Environmental controls and the CISSP

Claudio Dodt
September 28, 2017 by
Claudio Dodt

This article is part of our CISSP certification prep series. For more CISSP-related resources, see our CISSP certification hub.

It is quite easy to understand why ensuring a proper level of Environmental Controls plays a major role in the protection of any enterprise’s key resources and sensitive information. For starters, environmental security covers the vital aspects, such as protection from the natural environmental threats (i.e. blizzards, floods, earthquakes, storms and tornadoes, fires, extreme temperature conditions) to supply system threats (i.e. power distribution failures, communications interruptions, interruption of other critical resources such as water, gas, air filtration).    

Failures in environmental controls can lead to major damage to services, hardware, and even lives. For instance, the interruption of some services such as power, heating, ventilation, air-conditioning, and air quality can cause unpredicted and unfortunate results that may endanger or even prevent businesses from operating.  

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The key point here is understanding that even a single control failure (i.e. a malfunctioning smoke detector) may escalate into a total disaster that could actually destroy key assets (i.e., servers and every piece of equipment stored into a datacenter) and, in a worst-case scenario, put in risk the life of employees or any other person close enough to be affected.   

Environmental controls can be quite complex and full of variables. Taking into account the fact that they all must be operating properly and also should be closely monitored, it means the person in charge of their design and operation must have sufficient experience and authority to adopt a holistic risk-based approach and create clear set of rules in order to ensure the necessary level of protection.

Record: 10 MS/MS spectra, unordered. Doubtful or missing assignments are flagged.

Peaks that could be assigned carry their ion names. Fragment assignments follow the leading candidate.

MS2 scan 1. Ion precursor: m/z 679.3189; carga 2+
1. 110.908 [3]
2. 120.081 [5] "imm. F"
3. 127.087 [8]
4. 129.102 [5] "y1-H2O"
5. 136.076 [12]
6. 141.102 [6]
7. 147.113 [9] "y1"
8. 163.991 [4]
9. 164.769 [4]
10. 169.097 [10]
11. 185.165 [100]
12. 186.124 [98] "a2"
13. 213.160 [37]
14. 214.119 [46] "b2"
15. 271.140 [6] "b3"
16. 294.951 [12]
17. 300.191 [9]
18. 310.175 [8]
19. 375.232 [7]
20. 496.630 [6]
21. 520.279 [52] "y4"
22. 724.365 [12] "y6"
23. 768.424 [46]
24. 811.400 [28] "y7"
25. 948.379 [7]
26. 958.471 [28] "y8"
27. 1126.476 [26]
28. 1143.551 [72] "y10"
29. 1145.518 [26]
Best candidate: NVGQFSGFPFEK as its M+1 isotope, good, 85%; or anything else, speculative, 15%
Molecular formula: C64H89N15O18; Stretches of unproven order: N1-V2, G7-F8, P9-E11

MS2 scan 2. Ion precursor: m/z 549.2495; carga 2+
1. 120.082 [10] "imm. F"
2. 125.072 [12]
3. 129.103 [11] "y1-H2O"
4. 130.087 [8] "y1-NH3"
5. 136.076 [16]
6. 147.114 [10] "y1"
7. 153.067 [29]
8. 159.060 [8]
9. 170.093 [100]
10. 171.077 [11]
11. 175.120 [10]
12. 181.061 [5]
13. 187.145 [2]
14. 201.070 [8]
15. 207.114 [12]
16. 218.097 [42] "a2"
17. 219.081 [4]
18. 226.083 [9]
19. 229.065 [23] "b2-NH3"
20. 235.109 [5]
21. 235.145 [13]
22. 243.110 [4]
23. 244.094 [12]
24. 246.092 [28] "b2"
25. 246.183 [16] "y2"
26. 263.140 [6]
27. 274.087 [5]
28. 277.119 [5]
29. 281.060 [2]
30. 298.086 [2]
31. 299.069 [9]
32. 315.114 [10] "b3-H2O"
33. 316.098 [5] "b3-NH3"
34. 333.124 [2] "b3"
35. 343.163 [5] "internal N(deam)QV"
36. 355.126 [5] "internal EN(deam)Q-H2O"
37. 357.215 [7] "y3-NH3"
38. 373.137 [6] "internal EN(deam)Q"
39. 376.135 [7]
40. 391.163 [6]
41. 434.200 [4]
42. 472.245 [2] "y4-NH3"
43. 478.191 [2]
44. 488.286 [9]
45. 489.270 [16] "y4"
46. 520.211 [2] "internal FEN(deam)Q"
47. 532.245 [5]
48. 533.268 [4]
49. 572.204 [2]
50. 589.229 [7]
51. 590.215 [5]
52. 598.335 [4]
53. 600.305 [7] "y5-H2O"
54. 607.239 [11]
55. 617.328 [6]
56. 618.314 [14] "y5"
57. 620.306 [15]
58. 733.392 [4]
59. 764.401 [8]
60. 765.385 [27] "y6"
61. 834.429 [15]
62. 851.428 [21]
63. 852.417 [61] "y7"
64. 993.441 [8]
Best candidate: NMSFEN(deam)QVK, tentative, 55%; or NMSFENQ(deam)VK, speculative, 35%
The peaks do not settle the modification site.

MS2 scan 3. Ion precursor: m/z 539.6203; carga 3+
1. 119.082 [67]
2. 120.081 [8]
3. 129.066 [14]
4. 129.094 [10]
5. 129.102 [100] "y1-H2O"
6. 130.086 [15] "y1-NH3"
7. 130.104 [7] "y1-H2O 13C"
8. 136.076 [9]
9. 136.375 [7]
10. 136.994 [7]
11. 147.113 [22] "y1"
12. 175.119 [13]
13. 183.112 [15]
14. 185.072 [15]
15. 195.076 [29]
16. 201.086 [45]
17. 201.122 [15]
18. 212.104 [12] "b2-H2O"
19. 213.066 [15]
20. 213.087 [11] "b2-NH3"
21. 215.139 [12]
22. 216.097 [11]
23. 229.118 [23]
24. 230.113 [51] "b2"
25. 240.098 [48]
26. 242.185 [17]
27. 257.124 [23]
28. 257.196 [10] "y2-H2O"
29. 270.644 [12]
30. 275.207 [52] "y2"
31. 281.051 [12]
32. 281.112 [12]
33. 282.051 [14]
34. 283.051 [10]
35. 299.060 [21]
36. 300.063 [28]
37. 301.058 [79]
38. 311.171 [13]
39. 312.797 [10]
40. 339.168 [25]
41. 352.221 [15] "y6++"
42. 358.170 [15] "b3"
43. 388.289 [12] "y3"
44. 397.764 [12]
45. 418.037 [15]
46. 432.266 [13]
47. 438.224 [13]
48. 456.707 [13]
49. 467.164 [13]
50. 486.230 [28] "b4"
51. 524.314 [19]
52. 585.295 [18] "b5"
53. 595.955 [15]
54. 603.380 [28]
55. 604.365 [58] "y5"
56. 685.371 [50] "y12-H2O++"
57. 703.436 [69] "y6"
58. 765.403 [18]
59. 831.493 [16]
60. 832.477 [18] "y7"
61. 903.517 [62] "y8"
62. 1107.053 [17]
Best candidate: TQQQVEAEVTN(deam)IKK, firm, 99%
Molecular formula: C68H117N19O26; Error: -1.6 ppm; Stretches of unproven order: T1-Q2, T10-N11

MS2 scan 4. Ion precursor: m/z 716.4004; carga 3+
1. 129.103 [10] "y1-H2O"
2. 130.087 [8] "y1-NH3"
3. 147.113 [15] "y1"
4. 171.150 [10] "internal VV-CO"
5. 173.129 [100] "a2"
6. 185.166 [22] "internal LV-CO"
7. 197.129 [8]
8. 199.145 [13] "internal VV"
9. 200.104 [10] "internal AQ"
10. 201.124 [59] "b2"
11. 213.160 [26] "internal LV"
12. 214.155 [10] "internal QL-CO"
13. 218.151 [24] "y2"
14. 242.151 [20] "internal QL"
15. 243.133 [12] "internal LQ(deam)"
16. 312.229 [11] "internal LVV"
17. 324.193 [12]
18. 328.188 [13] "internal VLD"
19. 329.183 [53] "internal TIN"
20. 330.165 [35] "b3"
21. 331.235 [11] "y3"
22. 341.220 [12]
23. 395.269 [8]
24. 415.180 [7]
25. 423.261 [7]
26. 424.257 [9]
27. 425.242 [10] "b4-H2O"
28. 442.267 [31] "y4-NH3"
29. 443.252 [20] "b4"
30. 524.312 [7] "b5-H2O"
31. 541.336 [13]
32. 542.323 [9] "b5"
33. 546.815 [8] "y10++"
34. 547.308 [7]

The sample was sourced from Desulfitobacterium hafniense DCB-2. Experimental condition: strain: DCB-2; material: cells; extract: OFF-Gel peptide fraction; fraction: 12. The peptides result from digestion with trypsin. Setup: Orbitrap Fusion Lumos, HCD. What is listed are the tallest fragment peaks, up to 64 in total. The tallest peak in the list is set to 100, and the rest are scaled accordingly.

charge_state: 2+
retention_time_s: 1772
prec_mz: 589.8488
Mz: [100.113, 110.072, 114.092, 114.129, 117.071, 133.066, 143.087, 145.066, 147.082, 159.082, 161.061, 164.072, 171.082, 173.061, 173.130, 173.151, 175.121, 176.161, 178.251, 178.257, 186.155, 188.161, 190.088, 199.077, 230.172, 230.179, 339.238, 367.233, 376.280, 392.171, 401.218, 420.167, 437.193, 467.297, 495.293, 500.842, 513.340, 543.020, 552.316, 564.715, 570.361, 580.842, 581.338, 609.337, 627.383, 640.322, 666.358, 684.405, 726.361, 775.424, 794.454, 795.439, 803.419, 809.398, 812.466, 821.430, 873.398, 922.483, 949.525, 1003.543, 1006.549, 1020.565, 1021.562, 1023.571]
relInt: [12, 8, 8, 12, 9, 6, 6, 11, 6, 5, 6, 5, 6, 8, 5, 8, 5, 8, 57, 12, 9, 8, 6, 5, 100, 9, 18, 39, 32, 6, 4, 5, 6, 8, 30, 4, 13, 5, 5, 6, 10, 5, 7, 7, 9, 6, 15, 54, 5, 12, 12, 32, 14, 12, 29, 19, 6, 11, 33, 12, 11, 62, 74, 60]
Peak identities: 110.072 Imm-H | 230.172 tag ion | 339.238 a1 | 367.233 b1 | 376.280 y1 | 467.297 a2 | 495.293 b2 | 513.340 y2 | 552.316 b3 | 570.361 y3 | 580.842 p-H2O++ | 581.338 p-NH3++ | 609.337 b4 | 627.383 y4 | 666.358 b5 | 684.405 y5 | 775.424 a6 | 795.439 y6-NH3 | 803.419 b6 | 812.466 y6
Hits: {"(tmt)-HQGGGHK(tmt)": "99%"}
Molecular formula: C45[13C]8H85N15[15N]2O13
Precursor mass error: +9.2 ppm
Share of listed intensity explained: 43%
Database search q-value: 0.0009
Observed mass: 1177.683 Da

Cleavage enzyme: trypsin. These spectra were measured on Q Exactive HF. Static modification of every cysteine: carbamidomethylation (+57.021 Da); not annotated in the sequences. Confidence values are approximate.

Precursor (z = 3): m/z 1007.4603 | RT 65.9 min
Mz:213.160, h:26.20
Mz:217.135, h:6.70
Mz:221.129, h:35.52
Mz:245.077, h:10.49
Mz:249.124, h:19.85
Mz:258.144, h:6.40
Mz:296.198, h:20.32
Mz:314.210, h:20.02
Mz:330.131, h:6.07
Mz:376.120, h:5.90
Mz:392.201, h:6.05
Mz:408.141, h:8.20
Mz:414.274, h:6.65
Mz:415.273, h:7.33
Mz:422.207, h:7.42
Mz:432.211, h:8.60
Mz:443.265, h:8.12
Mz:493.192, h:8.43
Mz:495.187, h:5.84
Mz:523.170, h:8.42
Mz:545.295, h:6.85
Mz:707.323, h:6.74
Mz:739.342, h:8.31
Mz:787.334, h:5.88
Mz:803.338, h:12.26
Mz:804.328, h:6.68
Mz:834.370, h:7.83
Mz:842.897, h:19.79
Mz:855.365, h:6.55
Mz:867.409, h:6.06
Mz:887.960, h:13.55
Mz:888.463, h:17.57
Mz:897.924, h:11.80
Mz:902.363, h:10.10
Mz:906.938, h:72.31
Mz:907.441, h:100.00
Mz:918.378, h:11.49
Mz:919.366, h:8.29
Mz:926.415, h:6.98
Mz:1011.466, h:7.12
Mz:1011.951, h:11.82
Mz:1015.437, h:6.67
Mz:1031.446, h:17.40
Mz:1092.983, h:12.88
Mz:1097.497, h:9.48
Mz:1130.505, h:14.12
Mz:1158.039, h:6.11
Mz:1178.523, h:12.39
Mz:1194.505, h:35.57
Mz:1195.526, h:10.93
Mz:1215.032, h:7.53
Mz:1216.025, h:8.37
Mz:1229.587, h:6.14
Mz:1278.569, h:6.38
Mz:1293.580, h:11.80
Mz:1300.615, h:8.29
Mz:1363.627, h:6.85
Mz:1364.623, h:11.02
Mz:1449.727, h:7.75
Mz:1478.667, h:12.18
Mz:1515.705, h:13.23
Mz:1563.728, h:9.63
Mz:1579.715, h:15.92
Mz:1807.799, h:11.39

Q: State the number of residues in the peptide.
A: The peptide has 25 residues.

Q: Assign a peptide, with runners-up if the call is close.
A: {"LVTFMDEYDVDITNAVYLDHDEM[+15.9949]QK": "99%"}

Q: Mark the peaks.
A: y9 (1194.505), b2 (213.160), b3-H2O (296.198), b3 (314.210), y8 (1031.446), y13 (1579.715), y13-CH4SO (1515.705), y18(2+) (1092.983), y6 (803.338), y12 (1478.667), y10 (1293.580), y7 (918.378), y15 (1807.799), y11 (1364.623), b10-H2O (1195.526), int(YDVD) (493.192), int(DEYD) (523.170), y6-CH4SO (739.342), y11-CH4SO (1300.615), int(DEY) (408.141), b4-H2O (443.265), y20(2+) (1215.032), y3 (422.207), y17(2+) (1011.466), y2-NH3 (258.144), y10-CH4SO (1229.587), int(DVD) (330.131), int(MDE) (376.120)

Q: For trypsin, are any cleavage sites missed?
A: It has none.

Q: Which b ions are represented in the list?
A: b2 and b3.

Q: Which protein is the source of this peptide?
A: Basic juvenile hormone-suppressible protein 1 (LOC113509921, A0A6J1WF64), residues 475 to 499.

A CISSP certified candidate is required to completely understand all aspects regarding the environmental and safety measures required to protect people, the facility, and its resources. This topic is a part of CISSP’s Common Body of Knowledge (CBK) Domain 3: Security Engineering. 

The environmental controls and threats  

As previously mentioned, there is a wide array of different environmental controls and each one can be quite complex and full of variables. While it is important to know each type of control and the sort of protection it provides, it is essential to understand whatever it applies or not to the environment that it is supposed to protect.  

There are different categories of Environmental Controls that can be put to good use:  

  • Management (Administrative) Controls: These include the Policies, Standards, Processes, Procedures and Guidelines that will help create a clear set of rules on how to approach environmental control issues.  
  • Physical Controls: This category can include controls such as Locks, Doors, Walls. While they seem to be more oriented to enforcing access control, they should also provide protection against natural environmental threats. A great example is the use of fireproof doors and walls for protecting data centers.